Boy, let’s call him Ryan, has a huge distance crush on girl, let’s call her Kate. Ryan and Kate are both objectively attractive people, but neither is “model-status,” whatever that means. Ryan and Kate sit next to each other in class, joke around, exchange glances, and even chat it up at a party on Saturday night. Ryan feels chemistry, he’s a smart, independent man, so he decides, “Fuck it,” and asks Kate to grab coffee.
It goes great. “We got along so well, we felt so compatible, we chatted for hours and laughed a ton and had so much in common. We had such a good time, and she seemed so into it. Plus, she’s so cute.” Ryan and Kate start hanging out more, grabbing a few meals and kiss once or twice. Ryan’s excited: How often do you feel actually compatible with a distance crush?” Kate’s on the fence. “I mean I wouldn’t have picked him out of the crowd, he’s not my type. He’s not ugly or anything, instinctually, I’m just not super attracted to him.”
Ryan senses a tension, and meets up with Kate. “Look, I think your really beautiful, interesting, and smart, and I just want to get to know you.” Almost no one’s ever said this to Kate. Heart flutters. “And we have such a good time together.” Kate agrees, they do have a good time together. They continue “dating” for a few weeks, and fast forward: “It’s true, I wasn’t super attracted at first. But he was so nice. He really cared about me, and more than anything he was interested in me. He thinks I’m beautiful. I don’t know how it happened, but something changed, and I’m really happy it did. We’re really happy.” What wasn’t there? The first 10-second sexual attraction. Did it matter? Nope.
Of course, Circumstances 1 and 2 are oversimplifications. There’s a million criticisms that could be made (sociologically, gender roles, cultural norms, you name it). But I’d be so bold as to say, none of that matters. It’s just kind of, really true. If you’re a guy, put yourself in Andrew’s shoes, then in Ryan’s. If you’re a girl, put yourself in Jen’s shoes, then in Kate’s. Tell me you can’t relate, you can’t understand, you wouldn’t do the same thing.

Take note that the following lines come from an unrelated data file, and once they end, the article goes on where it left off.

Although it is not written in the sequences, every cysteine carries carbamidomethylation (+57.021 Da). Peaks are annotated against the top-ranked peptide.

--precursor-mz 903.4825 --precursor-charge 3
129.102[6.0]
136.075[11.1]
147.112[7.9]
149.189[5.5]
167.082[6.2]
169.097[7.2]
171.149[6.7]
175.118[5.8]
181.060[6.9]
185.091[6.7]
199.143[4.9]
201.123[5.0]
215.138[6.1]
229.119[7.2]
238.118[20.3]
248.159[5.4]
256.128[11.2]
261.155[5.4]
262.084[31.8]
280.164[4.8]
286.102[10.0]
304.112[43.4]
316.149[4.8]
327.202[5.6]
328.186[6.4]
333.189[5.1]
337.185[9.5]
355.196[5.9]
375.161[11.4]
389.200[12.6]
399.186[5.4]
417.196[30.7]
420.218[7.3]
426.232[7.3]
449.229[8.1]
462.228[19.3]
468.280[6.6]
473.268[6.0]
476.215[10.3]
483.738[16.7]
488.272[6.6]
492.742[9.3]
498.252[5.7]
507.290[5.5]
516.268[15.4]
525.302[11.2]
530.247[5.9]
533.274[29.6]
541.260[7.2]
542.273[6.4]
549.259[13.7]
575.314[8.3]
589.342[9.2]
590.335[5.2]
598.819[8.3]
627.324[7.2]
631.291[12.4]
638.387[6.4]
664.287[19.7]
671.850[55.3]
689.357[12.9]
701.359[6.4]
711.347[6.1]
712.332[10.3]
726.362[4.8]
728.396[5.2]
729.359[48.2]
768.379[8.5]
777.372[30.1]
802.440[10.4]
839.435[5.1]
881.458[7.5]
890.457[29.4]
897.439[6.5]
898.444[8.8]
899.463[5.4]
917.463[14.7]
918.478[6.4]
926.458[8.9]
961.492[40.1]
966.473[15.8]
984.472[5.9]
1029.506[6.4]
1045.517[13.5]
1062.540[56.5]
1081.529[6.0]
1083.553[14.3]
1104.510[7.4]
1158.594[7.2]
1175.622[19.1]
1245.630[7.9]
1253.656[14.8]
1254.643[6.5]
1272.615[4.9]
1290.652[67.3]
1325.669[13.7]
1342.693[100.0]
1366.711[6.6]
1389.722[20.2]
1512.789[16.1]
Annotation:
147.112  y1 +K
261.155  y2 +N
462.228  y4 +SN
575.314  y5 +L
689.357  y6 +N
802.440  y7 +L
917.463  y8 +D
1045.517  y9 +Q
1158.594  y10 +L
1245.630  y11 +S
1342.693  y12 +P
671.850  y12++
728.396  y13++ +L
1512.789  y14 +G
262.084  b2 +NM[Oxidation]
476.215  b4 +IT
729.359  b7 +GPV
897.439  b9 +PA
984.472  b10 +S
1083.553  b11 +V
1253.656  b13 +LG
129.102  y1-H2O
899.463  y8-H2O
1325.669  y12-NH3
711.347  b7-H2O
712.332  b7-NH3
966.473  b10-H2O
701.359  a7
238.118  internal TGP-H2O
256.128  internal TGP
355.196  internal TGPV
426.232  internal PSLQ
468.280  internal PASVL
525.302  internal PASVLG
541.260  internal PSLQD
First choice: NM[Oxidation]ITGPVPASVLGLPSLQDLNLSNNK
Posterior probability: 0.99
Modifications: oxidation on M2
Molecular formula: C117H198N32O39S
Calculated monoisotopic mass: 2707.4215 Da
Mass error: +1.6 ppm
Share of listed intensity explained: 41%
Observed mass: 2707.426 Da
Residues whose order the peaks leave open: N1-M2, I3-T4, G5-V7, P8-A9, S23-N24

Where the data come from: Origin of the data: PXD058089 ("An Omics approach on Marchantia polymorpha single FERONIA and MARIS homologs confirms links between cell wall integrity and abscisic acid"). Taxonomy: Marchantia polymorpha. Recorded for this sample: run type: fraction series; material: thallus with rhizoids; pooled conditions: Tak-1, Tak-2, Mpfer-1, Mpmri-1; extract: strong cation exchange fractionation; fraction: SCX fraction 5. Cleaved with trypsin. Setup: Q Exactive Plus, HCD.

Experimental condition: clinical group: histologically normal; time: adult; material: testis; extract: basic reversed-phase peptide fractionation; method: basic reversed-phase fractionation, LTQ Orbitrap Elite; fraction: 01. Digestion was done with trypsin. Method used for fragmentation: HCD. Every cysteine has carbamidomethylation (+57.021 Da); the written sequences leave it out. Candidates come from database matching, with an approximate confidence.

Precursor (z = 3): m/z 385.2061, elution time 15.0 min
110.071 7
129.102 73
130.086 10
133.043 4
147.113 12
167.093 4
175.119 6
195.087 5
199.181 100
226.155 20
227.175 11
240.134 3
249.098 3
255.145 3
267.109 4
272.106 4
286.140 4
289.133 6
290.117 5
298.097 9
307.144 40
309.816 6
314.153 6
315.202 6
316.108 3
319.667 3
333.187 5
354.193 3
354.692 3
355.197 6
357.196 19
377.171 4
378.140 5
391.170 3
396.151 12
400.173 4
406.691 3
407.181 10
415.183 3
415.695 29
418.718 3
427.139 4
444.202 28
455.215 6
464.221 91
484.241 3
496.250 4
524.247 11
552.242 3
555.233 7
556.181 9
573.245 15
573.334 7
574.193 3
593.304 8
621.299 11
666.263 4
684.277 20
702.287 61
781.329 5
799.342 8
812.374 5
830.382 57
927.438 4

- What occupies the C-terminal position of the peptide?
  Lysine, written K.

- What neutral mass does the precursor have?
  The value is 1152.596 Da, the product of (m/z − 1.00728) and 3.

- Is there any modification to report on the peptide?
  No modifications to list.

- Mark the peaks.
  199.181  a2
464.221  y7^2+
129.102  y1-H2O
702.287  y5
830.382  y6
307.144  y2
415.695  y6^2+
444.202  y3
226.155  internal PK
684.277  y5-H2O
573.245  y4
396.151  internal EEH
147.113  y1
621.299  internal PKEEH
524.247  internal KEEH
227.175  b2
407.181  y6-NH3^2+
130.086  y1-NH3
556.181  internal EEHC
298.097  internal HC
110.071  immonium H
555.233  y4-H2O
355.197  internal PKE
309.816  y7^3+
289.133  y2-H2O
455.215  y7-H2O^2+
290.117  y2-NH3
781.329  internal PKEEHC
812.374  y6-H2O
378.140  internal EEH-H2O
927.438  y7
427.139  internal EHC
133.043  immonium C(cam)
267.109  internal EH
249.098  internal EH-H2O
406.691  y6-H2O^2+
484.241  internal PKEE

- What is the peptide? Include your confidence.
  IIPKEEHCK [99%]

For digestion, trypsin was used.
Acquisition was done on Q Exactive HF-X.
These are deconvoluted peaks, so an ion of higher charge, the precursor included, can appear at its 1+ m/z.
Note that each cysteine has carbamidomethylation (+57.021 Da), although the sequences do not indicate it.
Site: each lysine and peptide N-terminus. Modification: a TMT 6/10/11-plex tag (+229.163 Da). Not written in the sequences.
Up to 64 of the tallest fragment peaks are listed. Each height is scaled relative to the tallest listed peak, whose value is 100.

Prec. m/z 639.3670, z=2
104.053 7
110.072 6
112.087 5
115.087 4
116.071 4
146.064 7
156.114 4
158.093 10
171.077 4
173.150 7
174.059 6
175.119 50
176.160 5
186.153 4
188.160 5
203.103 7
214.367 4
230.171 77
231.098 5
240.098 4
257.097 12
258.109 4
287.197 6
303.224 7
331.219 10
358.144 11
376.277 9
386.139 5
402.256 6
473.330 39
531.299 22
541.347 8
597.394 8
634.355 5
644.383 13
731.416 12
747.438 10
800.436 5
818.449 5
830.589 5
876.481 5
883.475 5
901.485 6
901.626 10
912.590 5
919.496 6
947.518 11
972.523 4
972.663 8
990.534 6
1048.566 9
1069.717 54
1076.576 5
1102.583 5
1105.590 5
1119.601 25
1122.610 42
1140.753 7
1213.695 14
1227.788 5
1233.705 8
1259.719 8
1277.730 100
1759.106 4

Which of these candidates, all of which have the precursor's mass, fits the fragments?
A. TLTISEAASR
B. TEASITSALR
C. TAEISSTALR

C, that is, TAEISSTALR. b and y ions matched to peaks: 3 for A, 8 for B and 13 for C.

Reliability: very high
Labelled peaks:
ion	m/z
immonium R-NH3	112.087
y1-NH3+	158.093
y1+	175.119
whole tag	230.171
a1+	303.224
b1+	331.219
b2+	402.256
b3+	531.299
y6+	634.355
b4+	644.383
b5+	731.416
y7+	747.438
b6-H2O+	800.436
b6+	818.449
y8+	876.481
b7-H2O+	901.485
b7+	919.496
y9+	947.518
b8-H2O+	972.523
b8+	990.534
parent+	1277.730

Humans are animals, and biologically, female animals seek protection, care, a male who desires to be with only them while they birth and care for an offspring. Biologically, male animals seek not protection, care, and commitment, but to have sex with as many females as possible, to spread the seed. Humans have evolved, and we’d like to think this dichotomy has blurred quite a bit.
In many ways, it has. But when it comes to that instinctual sexual attraction, it seems we’re back to basics: For a girl, if protection, care, and commitment are there, sexual attraction can develop, and it frequently does, because what’s attractive is the romance, the love, not the body in and of itself. For a guy, if protection, care, and commitment are there, and the sexual attraction is not, I’m afraid it’s most likely never going to be. So, given the sex drive, which is perhaps more fervent in men than women, ultimately, the body in and of itself, is the deciding factor.
Hear me out: I don’t like this potential reality, I don’t believe it’s always true, and I don’t want it to be true at all. But if we’re being honest, I think it just might be.
So, what does it mean for us? You tell me. Here’s my two cents: To the ladies: if you’re into him, remember you’re fucking awesome and test the waters. But protect your heart. While initially I was gung-ho on the “bold girl,” I’m realizing it’s not that simple. Bold is good. Confidence is good. But sometimes, if he thinks “it ain’t there,” it’s likely not going to be, so move on up. To the dudes: if you’re into her, remember you’re fucking awesome and test the waters. If you think she’s beautiful, intelligent, smart, tell her. Tell her why, and be honest. Spend time with her, and give her space to think. It’s not a sealed deal, but remember it’s the honesty, the feelings, that’ll seal the deal, not the sex (most likely).
I’m still confused, unsettled, and unsatisfied. Upon first read, my instinct to this reflection would be “That’s bullshit, and jam packed of untrue generalizations.” But when I’m honest with myself, and more importantly, when my interview participants (especially guys) have been honest with themselves, that defense fades and a troubling truthfulness sets in. If romantic/sexual pursuits are an interview, to extend the metaphor, I really hope the questions, beyond the “how are you?” upon walking in the door or initiating the Skype sesh, actually do matter.
Nonetheless, remember, this is just a thought. It’s not a claim. It’s an open platform, so share what you think.
*This thought focuses exclusively on heterosexual relations solely because I do not feel I have heard about enough homosexual relations to make significantly supported claims.